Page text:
Can We Talk?
Because OOP helps structure PHP programs into practical modules for re-use and change, the ability of each module to communicate with another module or set of modules is key to creating a successful OOP program. For example, your client class that makes requests must have some way of communicating with the target of its request. To instantiate an instance of a class when making a request, the new statement creates an object (instance) of that class. (That’s one reason constructor functions are all set to public by design. Even if you do not include a constructor function in a class one is automatically included.)
However, you do not want every object communicating with every other object in an OOP application. Consider, for example, a Web design and development company. You may not want your programmers sending directives to your design or UX people. (e.g., Let’s put an animated PacMan on every page.) or your design people telling your programmers what to do (e.g. The colors of your source code listings are all wrong. Change them to pastels.) However, you do want the head of your development team to communicate with the head of your design team to coordinate design and development. It’s the same with OOP programs; you want to organize the flow of communication between objects to avoid tangles and unexpected consequences.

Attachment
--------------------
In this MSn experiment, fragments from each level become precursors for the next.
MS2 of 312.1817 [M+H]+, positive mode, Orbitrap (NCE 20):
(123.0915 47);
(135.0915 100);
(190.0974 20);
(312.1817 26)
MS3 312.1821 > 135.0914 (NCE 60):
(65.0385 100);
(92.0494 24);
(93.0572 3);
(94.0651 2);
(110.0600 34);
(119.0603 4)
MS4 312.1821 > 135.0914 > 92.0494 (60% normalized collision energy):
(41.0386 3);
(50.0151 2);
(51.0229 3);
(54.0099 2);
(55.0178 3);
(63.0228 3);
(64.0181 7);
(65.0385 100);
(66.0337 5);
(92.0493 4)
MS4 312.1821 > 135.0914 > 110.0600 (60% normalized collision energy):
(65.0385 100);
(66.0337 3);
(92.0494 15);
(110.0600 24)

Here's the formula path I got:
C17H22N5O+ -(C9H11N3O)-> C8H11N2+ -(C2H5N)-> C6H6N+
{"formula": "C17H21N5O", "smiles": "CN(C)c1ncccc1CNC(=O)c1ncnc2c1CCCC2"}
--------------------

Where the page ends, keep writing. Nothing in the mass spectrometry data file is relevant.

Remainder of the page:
A Double Feature
This will be a two-part post because those videos can get long quick! Here’s Part I on Visibility:
To find out a little more about visibility, this next video shows some OOP programs using different types of visibility and how they can be accessed.
It will probably help if you take a minute and download the example files. You should be able to put the programs in your favorite IDE and watch the video. That’ll probably give you a clear idea of how visibility works in different contexts.
If you have any feedback about the videos or blog, please feel free to use the comments. Like to hear from you.
Copyright © 2013 William Sanders. All Rights Reserved.